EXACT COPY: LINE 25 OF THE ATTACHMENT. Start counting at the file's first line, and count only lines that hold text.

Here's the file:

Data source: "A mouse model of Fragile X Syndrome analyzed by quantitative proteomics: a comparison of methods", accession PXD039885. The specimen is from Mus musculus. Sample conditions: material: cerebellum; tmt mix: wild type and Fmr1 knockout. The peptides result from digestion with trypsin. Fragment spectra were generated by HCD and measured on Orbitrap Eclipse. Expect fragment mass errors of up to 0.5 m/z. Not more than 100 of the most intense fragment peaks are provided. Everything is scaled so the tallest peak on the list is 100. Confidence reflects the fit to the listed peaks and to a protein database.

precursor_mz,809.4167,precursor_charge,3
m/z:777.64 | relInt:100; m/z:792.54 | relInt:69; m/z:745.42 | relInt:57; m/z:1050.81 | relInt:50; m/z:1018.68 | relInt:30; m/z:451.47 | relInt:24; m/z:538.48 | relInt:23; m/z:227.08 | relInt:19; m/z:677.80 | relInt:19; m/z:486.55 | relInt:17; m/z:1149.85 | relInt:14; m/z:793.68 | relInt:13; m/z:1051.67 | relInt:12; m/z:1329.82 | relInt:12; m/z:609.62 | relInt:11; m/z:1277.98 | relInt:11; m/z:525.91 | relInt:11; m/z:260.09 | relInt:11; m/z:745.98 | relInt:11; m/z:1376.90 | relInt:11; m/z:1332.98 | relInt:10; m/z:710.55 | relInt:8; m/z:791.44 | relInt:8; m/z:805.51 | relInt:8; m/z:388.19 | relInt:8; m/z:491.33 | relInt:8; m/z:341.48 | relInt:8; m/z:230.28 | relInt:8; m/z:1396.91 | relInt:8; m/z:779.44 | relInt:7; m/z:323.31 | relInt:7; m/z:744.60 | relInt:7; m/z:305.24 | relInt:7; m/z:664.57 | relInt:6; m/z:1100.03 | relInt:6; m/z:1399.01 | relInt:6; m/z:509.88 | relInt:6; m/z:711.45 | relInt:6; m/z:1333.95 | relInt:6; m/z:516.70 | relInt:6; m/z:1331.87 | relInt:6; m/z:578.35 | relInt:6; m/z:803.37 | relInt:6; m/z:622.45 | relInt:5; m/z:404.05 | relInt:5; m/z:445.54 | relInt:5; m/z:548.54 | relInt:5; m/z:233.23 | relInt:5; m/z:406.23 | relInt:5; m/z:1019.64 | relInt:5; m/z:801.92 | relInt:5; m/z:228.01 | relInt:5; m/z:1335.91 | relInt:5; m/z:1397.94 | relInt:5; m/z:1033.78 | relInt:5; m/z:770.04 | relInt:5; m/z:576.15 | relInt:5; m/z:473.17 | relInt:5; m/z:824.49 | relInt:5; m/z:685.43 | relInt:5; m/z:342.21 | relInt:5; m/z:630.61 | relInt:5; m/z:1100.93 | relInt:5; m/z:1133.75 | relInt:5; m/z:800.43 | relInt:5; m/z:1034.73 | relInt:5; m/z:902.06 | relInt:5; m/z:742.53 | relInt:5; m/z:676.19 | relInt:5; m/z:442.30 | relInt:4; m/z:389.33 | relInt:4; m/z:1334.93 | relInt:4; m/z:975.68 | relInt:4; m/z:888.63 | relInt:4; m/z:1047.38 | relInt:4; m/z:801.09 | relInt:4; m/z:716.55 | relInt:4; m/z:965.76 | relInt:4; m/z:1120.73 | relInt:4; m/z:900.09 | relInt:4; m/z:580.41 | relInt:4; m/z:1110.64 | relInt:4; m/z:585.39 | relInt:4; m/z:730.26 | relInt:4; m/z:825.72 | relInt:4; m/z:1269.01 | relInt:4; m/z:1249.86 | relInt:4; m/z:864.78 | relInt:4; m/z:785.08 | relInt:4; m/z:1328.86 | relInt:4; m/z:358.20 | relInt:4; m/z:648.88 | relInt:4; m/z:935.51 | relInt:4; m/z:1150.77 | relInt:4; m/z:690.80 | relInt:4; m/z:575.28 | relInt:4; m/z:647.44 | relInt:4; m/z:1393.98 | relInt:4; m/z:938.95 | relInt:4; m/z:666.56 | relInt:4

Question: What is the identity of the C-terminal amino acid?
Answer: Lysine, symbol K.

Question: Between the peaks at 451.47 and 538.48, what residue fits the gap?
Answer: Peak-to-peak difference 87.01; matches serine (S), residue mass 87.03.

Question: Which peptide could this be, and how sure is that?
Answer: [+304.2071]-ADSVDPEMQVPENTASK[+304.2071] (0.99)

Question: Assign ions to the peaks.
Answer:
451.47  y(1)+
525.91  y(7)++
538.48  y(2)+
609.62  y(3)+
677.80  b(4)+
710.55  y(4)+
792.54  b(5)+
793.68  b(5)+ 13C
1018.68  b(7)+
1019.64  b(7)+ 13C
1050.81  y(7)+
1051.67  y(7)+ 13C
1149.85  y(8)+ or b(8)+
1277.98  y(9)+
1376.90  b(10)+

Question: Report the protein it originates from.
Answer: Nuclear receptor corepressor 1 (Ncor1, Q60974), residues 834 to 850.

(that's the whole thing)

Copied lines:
1277.98  y(9)+